Christ, they say, and John in their preaching first urge the people to repentance, then add that the Kingdom of Heaven has come near [Matthew 3:2; 4:17]. Such was the command the apostles received to preach; such was the order Paul followed, as Luke reports [Acts 20:21]. Yet while they superstitiously cling to the joining together of syllables, they disregard the meaning that binds these words together. For while Christ the Lord and John preach in this manner: "Repent, for the Kingdom of Heaven is at hand" [Matthew 3:2], do they not derive the reason for repenting from grace itself and the promise of salvation?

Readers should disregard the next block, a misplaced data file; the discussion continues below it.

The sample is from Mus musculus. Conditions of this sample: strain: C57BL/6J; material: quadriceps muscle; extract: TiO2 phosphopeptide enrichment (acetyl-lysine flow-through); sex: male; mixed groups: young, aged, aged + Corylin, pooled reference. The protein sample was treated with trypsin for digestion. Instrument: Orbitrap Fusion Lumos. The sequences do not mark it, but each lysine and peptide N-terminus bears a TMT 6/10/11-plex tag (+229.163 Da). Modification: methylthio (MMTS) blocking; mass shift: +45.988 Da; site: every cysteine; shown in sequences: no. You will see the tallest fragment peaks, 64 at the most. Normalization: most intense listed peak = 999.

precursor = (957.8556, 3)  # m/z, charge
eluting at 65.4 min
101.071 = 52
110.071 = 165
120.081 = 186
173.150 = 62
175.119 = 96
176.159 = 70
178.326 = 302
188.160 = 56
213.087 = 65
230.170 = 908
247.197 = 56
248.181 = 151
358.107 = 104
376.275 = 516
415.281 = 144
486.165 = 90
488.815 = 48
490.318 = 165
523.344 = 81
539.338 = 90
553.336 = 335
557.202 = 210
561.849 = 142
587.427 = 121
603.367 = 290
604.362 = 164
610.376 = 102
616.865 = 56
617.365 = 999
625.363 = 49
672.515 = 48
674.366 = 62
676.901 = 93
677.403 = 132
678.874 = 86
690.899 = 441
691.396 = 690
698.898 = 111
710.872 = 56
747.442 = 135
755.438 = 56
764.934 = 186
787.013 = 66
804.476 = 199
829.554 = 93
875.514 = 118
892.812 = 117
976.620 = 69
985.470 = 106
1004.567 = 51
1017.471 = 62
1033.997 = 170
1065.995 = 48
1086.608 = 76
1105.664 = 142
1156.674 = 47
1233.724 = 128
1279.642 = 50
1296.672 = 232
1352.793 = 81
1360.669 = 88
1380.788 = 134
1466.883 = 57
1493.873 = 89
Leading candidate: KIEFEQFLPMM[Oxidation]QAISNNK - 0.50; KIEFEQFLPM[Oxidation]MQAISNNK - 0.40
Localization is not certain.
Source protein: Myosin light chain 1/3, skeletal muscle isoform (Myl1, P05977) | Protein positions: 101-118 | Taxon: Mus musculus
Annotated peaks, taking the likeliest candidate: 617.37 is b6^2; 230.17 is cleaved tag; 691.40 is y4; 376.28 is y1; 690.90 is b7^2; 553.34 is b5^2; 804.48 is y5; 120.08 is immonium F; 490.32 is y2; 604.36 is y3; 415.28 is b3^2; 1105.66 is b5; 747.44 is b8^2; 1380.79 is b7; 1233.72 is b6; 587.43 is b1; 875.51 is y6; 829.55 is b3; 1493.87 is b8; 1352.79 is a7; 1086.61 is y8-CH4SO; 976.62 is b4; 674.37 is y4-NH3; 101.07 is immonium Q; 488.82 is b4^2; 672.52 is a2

Accordingly, therefore, their words mean the same thing as if they said, "Since the Kingdom of Heaven has come near, repent.'" For Matthew, when he has related that John so preached, teaches that the prophecy of Isaiah had been fulfilled in him: "The voice of one crying in the wilderness: prepare the way of the Lord, make straight the paths of our God" [Matthew 3:3; Isaiah 40:3]. But in the prophet that voice is bidden to begin with comfort and glad tidings [Isaiah 40:1-2]. Yet, when we refer the origin of repentance to faith we do not imagine some space of time during which it brings it to birth; but we mean to show that a man cannot apply himself seriously to repentance without knowing himself to belong to God. But no one is truly persuaded that he belongs to God unless he has first recognized God's grace. These matters will be more clearly discussed in what follows. Perhaps some have been deceived by the fact that many are overwhelmed by qualms of conscience or compelled to obedience before they are imbued with the knowledge of grace, nay, even taste it. And this is the initial fear that certain people reckon among the virtues, for they discern that it is close to true and just obedience. But here it is not a question of how variously Christ draws us to himself, or prepares us for the pursuit of godliness. I say only that no uprightness can be found except where that Spirit reigns that Christ received to communicate to his members. Secondly, I say that, according to the statement of the psalm: "There is propitiation with thee...that thou mayest be feared" [Psalm 130:4, Comm.], no one will ever reverence God but him who trusts that God is propitious to him. No one will gird himself willingly to observe the law but him who will be persuaded that God is pleased by his obedience. This tenderness in overlooking and tolerating vices is a sign of God's fatherly favor. Hosea's exhortation also shows this: "Come, let us return to Jehovah; for he has torn, and he will heal us; he has stricken, and he will cure us" [Hosea 6:1, cf. Vg.]. For the hope of pardon is added like a goad, that men may not sluggishly lie in their sins. But lacking any semblance of reason is the madness of those who, that they may begin from repentance, prescribe to their new converts certain days during which they must practice penance, and when these at length are over, admit them into communion of the grace of the gospel. I am speaking of very many of the Anabaptists, especially those who marvelously exult in being considered spiritual; and of their companions, the Jesuits, and like dregs, Obviously, that giddy spirit brings forth such fruits that it limits to a paltry few days a repentance that for the Christian man ought to extend throughout his life.